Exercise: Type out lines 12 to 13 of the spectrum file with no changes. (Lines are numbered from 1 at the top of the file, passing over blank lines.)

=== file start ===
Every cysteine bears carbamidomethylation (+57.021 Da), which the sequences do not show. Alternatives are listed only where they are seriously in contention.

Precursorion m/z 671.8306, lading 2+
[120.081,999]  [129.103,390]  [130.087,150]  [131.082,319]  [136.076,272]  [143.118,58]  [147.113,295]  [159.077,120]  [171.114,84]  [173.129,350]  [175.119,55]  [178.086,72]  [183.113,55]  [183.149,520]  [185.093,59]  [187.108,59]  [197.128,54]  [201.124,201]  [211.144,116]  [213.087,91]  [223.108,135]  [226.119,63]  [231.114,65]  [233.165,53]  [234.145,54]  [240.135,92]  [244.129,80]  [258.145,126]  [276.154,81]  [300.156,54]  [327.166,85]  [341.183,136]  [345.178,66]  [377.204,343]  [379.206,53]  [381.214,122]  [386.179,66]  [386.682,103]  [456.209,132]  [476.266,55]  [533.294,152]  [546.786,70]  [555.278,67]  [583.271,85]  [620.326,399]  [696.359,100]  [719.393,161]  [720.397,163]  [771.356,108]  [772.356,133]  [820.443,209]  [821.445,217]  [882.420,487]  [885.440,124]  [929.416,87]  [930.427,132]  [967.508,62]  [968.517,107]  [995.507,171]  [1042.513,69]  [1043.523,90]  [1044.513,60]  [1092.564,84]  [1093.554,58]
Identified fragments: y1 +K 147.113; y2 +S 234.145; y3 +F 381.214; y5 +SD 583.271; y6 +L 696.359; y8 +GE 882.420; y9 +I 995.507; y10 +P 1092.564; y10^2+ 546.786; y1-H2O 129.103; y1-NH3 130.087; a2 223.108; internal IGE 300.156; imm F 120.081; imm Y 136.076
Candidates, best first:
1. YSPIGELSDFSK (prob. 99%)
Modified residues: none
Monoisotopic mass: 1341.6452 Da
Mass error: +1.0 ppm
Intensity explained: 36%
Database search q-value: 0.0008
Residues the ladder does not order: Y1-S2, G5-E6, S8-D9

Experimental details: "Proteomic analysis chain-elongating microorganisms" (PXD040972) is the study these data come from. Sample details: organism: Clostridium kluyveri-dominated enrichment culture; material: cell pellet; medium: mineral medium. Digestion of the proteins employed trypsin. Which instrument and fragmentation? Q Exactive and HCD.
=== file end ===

Residues the ladder does not order: Y1-S2, G5-E6, S8-D9

Experimental details: "Proteomic analysis chain-elongating microorganisms" (PXD040972) is the study these data come from. Sample details: organism: Clostridium kluyveri-dominated enrichment culture; material: cell pellet; medium: mineral medium. Digestion of the proteins employed trypsin. Which instrument and fragmentation? Q Exactive and HCD.